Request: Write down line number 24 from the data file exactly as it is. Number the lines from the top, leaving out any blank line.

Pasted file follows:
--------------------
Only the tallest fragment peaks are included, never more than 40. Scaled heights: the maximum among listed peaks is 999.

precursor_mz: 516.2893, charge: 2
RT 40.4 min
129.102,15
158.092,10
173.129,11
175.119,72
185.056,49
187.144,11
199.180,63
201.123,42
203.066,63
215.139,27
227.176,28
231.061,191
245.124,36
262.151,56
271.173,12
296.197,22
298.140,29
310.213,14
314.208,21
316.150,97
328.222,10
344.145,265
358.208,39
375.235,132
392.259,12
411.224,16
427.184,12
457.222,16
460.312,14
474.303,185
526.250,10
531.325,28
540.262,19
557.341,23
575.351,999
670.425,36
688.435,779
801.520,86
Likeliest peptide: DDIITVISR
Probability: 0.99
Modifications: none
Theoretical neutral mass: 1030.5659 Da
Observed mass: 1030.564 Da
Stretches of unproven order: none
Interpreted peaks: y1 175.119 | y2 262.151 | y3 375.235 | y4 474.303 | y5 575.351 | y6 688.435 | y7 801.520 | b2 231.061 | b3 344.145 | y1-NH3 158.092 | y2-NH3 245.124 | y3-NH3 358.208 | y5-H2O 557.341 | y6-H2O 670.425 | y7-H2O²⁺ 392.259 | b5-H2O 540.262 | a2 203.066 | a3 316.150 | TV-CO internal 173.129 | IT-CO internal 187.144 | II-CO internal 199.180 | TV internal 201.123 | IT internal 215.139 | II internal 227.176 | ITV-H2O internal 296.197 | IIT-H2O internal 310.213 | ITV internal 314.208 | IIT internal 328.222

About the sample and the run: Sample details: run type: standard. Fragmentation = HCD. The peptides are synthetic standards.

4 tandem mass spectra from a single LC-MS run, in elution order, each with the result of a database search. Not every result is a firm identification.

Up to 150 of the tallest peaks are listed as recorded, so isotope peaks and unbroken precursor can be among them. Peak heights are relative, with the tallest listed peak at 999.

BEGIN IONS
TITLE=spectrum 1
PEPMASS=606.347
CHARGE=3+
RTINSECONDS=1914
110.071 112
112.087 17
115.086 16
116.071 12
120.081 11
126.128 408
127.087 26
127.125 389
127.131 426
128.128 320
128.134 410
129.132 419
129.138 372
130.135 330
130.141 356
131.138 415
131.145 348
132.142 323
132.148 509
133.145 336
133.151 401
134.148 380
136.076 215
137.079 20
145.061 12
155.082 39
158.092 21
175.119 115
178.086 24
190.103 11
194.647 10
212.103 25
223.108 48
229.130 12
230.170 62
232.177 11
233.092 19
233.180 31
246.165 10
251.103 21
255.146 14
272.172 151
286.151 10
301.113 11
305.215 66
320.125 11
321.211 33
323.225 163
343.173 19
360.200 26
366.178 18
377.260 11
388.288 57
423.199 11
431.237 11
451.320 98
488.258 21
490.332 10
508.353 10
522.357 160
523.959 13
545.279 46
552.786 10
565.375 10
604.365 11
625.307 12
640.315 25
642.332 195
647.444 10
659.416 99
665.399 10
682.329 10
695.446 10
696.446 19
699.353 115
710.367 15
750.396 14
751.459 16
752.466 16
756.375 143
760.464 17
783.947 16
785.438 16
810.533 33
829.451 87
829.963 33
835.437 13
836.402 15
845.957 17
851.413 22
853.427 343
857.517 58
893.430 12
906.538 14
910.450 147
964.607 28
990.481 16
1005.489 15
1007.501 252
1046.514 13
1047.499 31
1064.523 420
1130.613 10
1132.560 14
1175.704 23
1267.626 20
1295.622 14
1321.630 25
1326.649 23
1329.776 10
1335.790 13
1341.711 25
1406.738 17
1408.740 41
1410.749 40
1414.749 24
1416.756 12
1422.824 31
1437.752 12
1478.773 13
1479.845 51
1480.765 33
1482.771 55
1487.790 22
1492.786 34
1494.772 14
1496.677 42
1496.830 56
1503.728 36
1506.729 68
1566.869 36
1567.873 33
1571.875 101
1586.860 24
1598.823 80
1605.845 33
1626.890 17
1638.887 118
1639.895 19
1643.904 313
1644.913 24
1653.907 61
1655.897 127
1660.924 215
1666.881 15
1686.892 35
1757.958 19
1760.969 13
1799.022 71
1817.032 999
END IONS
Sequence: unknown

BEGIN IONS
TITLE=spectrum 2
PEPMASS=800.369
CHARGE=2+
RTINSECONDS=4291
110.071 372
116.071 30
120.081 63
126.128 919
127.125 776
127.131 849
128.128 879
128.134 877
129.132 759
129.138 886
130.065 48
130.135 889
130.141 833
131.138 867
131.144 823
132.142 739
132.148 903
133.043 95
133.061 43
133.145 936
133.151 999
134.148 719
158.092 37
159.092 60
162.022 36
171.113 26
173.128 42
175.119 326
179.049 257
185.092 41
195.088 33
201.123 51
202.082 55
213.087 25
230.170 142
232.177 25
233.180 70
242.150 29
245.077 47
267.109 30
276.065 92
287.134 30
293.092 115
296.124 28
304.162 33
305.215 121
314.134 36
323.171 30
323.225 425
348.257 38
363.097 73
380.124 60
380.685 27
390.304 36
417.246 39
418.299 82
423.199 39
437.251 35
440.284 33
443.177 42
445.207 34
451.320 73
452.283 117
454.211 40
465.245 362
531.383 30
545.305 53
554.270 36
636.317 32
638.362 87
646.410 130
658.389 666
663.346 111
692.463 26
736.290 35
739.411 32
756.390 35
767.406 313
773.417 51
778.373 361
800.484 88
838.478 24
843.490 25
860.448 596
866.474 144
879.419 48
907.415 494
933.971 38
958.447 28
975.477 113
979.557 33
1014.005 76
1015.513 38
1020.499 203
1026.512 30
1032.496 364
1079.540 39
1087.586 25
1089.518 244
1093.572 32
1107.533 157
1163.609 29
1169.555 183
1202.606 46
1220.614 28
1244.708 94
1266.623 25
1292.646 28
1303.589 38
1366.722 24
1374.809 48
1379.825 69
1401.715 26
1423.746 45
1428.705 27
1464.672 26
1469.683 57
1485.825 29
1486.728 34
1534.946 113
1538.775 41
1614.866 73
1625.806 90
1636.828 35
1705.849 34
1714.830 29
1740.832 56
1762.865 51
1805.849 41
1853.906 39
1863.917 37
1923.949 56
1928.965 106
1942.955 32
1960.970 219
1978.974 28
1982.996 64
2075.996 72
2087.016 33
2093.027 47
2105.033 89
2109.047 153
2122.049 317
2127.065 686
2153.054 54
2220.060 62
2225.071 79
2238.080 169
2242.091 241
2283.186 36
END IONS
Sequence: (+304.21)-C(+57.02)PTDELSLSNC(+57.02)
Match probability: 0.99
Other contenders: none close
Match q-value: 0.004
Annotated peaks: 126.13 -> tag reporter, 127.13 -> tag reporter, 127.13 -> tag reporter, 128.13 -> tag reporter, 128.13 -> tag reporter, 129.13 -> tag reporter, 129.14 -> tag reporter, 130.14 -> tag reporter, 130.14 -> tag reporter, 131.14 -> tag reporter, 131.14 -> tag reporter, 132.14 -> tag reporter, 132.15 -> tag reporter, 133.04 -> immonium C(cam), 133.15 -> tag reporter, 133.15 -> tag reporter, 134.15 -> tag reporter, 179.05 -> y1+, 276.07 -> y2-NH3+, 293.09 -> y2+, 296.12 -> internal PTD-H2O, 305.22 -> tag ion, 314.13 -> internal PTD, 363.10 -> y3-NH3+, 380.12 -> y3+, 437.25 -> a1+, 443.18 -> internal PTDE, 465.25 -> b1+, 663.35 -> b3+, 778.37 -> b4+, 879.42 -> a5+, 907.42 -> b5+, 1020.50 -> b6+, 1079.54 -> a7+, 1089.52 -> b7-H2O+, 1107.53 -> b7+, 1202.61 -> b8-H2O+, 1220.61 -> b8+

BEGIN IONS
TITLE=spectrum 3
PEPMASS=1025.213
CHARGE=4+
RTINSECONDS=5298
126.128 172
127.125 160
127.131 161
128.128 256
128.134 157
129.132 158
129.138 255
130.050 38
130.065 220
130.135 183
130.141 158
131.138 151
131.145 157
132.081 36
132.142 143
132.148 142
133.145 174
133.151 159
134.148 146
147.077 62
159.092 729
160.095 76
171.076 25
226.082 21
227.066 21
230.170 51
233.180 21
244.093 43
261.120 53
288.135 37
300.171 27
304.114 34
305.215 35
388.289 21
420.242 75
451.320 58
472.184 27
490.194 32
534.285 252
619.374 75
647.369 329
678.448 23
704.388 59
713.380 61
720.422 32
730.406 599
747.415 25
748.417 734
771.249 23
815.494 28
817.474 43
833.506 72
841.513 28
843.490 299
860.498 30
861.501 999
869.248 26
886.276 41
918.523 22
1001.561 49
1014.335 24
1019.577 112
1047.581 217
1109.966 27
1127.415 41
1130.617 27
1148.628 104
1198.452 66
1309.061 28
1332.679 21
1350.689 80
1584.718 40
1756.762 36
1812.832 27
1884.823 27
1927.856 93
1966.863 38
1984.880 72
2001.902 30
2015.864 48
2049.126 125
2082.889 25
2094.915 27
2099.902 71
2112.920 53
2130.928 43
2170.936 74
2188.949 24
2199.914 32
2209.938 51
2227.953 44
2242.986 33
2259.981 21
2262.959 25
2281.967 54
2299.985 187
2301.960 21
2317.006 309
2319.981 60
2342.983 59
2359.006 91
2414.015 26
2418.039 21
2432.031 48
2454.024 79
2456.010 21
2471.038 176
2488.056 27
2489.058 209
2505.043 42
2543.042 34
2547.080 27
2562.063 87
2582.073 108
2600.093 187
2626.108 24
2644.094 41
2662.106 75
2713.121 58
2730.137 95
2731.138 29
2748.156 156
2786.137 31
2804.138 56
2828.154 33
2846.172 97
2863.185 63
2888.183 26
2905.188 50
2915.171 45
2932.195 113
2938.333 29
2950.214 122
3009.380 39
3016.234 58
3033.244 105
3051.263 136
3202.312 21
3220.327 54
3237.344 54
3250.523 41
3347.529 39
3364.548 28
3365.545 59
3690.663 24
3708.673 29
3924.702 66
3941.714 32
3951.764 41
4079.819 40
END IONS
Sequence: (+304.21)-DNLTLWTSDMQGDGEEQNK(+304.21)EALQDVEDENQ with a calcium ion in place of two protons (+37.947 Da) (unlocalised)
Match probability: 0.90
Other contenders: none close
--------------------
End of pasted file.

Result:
328.222,10